Academic journal article Demokratizatsiya

The "Russian Idea" on the Small Screen: Staging National Identity on Russia's TV

Academic journal article Demokratizatsiya

The "Russian Idea" on the Small Screen: Staging National Identity on Russia's TV

Article excerpt

Abstract: Television is a central driver of Russia's national identity debates. The topic of the "Russian idea" (Russkaia ideia) is successfully staged through the Rossiia-K (formerly Kul'tura) network, which demonstrates the political authorities' conscious strategy to feed the intelligentsia and to respond to its requests for a cultural channel sensitive to national identity issues.


Television remains the most widely disseminated media in Russia today, and a majority of the population believes that it provides reliable information. Even if the internet is starting to challenge this supremacy, television continues to shape public opinion, which sees in it not only a means of information, but also a form of entertainment accessible to all segments of the population. Television thus contributes both to reproducing and shaping cultural and political consensus in Russian society. Topics that create consensus among society are scarce, but national identity is assuredly one of them. While there is no unanimity on the content making up Russia's national identity, the notion that it is an important topic to which the authorities should pay a lot of attention is largely accepted. It frames an understanding of domestic evolutions and international affairs for the majority of citizens, and disseminates a culture that is based on the Soviet legacy--the lowest common denominator, but the most broadly shared. This article hypothesizes that television is a central driver of Russia's national identity debates. (1)

The role of cinema and television in the Kremlin-backed revival of the patriotic mood in Russia has been the topic of many studies. They have mainly concentrated on the production of fiction rather than on the role of historical documentaries or talk shows. This latter aspect, little of which is known, is the focus of the present investigation. In the following sections, I argue that the tradition, born in the nineteenth century, of discussing the topic of the "Russian idea" (Russkaia ideia) through the genre of publitsistika is now successfully delivered through television. The empirical work draws from Russia's main patriotic channels, mostly Rossiia-K (formerly Kul 'tura), but also, to a lesser extent, Zvezda and Spas, which offer a unique lens for the televisual staging of the "Russian idea."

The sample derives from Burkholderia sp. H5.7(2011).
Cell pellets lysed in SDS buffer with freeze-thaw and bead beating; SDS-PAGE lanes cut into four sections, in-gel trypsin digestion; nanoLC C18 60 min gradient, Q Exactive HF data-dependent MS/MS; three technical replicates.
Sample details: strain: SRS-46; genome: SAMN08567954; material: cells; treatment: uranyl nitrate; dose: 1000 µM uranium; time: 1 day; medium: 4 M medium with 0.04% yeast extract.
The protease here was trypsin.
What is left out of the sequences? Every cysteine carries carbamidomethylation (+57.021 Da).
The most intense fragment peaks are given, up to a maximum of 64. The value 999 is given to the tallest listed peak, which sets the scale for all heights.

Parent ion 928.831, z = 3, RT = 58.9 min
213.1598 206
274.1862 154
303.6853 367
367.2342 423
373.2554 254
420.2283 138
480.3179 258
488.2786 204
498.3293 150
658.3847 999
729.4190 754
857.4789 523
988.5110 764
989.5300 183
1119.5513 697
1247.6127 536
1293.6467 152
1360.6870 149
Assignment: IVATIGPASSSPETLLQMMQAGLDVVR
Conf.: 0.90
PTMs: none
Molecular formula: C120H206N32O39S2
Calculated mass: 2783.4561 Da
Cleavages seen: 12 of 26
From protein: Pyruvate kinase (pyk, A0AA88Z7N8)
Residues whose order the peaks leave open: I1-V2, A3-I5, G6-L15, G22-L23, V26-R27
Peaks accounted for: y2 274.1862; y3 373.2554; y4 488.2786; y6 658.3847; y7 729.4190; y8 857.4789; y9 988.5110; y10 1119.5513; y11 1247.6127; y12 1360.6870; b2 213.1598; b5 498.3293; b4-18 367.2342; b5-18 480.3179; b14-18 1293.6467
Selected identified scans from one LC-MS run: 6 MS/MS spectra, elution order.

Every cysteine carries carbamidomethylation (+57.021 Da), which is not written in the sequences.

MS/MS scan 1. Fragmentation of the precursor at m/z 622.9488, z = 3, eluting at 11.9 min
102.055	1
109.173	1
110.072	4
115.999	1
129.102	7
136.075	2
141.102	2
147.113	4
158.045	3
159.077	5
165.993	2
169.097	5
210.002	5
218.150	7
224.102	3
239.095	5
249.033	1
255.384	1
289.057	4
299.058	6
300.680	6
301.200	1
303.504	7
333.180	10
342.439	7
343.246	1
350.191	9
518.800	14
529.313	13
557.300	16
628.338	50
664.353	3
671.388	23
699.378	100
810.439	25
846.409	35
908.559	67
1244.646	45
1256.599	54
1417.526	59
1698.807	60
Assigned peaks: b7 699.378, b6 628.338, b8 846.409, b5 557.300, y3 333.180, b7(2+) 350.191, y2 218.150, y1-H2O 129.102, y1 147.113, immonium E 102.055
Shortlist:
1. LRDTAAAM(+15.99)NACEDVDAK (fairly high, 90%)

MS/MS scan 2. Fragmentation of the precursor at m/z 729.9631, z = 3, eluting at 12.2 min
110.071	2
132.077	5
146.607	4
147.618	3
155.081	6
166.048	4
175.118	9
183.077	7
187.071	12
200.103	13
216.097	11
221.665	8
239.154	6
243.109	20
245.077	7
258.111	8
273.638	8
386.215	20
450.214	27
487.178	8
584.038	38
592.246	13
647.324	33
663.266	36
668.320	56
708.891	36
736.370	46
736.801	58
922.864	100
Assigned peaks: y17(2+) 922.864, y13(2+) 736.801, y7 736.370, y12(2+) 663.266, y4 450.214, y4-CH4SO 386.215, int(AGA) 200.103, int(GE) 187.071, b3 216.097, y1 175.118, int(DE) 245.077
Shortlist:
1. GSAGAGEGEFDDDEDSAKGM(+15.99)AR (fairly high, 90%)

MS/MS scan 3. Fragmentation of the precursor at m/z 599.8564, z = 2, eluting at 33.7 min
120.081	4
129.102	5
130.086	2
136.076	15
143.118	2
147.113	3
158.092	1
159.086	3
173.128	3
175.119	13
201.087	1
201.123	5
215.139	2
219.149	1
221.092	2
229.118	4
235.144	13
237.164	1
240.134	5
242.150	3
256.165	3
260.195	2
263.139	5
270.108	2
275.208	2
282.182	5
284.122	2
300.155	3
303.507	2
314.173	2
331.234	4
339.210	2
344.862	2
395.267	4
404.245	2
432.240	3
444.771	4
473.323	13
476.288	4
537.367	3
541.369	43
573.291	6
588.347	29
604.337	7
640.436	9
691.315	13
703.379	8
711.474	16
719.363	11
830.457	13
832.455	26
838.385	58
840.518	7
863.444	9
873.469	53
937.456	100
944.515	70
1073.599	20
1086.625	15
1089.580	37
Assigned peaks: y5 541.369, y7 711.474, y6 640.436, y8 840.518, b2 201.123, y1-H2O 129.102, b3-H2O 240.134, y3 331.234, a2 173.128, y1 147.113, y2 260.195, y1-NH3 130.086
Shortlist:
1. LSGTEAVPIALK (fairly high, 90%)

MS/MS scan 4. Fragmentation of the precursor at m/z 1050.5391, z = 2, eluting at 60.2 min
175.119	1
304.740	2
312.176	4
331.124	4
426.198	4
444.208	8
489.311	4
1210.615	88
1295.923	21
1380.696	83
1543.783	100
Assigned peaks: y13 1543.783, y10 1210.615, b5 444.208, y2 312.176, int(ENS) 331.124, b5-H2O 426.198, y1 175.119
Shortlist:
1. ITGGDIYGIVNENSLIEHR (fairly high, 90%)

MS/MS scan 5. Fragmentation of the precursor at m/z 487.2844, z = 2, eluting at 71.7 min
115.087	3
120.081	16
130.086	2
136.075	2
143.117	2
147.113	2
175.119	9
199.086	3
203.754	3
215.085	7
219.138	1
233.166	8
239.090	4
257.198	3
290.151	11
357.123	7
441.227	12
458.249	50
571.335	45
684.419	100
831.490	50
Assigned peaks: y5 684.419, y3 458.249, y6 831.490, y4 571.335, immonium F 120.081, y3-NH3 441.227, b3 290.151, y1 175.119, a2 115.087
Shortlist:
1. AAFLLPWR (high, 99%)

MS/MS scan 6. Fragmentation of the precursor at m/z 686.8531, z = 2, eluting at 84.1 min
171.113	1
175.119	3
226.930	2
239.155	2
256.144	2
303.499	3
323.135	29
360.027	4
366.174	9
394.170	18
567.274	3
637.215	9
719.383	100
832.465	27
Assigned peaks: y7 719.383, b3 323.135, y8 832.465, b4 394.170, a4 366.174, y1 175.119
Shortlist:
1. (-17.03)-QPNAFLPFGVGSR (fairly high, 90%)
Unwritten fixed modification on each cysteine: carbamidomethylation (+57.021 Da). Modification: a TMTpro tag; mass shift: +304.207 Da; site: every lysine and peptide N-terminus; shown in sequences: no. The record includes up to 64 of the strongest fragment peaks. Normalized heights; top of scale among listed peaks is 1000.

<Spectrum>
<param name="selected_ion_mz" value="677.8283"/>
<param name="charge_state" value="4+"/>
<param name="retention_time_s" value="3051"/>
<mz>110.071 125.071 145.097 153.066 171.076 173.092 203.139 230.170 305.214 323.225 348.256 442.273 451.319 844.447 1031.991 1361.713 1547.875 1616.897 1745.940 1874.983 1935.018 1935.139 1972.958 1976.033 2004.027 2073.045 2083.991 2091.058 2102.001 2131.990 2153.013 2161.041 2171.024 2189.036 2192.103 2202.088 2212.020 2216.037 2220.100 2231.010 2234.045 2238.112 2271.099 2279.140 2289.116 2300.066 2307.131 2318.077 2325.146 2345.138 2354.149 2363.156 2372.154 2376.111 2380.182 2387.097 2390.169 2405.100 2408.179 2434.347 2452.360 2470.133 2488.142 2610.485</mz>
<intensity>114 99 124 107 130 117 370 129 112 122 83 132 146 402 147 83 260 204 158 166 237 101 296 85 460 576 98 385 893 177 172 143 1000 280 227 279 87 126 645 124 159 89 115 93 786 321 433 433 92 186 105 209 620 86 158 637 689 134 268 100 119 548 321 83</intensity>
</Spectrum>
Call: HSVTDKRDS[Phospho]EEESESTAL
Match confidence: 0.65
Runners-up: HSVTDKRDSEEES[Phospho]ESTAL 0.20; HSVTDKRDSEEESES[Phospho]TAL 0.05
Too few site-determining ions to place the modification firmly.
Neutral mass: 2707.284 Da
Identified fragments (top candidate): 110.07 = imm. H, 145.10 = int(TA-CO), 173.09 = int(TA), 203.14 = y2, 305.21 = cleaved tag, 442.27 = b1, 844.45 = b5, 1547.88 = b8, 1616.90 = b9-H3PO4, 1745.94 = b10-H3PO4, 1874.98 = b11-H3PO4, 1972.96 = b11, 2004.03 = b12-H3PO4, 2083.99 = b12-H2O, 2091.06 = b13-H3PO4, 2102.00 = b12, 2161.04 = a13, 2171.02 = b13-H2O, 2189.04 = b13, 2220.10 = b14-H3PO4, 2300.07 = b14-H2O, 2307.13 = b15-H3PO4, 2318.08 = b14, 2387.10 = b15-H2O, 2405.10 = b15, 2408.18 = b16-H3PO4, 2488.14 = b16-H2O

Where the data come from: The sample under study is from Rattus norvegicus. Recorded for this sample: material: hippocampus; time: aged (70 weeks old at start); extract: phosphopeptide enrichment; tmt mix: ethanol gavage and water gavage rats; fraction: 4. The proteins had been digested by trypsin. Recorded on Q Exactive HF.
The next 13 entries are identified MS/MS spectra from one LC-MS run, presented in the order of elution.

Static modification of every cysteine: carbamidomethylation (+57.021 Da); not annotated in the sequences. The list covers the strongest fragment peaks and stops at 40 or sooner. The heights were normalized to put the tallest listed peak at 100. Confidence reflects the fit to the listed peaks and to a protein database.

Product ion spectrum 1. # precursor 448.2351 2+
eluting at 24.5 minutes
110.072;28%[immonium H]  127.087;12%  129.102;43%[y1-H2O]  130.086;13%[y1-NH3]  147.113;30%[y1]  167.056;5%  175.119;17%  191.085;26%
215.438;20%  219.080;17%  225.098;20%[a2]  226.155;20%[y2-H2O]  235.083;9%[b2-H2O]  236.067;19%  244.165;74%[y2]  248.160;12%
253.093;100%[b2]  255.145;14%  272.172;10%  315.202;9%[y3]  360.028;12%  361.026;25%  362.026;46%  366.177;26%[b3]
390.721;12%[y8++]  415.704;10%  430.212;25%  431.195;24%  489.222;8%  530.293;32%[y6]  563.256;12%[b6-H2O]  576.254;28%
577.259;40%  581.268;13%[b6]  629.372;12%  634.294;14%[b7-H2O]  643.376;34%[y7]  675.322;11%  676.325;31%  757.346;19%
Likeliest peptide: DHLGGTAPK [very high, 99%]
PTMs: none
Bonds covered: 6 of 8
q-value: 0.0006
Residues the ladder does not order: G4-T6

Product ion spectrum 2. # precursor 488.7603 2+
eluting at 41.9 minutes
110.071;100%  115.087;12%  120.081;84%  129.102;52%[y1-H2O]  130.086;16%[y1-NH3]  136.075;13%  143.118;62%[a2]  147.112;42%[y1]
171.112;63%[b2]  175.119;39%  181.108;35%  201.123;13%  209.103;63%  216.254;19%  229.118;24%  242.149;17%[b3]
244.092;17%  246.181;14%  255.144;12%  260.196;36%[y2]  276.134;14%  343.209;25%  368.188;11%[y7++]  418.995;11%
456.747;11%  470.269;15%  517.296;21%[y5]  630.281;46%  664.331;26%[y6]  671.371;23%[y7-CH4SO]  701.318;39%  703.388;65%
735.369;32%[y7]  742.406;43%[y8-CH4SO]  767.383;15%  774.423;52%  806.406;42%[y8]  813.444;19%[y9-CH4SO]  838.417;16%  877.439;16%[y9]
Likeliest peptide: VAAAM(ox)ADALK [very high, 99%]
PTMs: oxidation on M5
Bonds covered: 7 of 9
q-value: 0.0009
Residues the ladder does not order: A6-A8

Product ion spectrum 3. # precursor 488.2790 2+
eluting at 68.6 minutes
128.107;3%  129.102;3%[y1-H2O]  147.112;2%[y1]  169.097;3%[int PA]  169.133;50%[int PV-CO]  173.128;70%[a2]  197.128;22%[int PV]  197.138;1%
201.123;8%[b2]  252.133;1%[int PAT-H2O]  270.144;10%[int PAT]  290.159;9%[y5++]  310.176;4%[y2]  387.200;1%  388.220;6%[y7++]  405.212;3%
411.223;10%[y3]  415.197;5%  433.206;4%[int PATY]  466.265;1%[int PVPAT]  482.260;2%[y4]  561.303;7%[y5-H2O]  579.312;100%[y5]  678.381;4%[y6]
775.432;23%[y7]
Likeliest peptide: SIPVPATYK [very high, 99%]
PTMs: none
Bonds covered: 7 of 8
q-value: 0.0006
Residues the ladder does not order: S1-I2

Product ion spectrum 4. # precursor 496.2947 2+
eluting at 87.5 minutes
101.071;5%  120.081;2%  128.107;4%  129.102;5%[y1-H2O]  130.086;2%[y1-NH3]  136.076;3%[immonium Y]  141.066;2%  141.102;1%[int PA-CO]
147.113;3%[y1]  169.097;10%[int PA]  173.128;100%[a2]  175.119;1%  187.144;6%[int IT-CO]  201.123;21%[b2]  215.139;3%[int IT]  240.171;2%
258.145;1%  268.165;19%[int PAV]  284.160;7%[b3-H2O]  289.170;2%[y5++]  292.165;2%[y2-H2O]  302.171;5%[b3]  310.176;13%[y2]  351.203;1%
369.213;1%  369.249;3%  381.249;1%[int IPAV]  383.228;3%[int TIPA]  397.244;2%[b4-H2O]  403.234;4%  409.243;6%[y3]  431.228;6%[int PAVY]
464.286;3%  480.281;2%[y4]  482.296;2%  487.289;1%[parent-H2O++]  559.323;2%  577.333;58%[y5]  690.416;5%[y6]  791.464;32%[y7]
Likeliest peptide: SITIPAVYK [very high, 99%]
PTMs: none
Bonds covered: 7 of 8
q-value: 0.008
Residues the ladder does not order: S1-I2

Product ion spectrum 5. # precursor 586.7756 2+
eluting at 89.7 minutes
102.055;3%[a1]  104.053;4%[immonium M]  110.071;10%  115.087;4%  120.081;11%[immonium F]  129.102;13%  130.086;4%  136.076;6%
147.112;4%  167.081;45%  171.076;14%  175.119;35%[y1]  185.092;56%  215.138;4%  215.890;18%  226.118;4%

From a quantitative sociological point of view, the choice of Rossiia-K as the focus of the content of Russian television may seem questionable. The channel has a relatively small audience, only 1.7 percent in 2012 (14th position), with the three main channels--NTV, Pervyi kanal, and Rossiia-1--occupying 43 percent of the ratings. (2) Rossiia-K appeals to a particular subset of the television audience that does not identify with post-Soviet cultural transformations and rejects the "invasion" of foreign, especially American, programs on the country's airwaves. Its core audience is older and well educated: 40 percent are aged 45-64 and 35 percent are over 65 years of age; more than 90 percent have at least a median education and 43 percent have a higher education (the highest rate of all Russian networks). (3) Statistically speaking, then, Rossiia-K is not representative of the Russian media landscape as it targets a specific group, the intelligentsia. Yet it reflects a quasi-ideal debate about Russia's national identity, one that took shape in the 2000s and led to something of a cascade effect by conveying a symbolic repertoire to a mass audience.

In the first part of the article, I define the notion of the Russian idea and the major role of the publitsistika genre in it, and then explore briefly the "visualization" that has been ongoing for several decades, transforming the Russian idea from a written concept to a visual one, relayed by painting, cinema, and television. In the second part, I discuss Rossiia-K programming strategies and investigate how the program "Who are we? …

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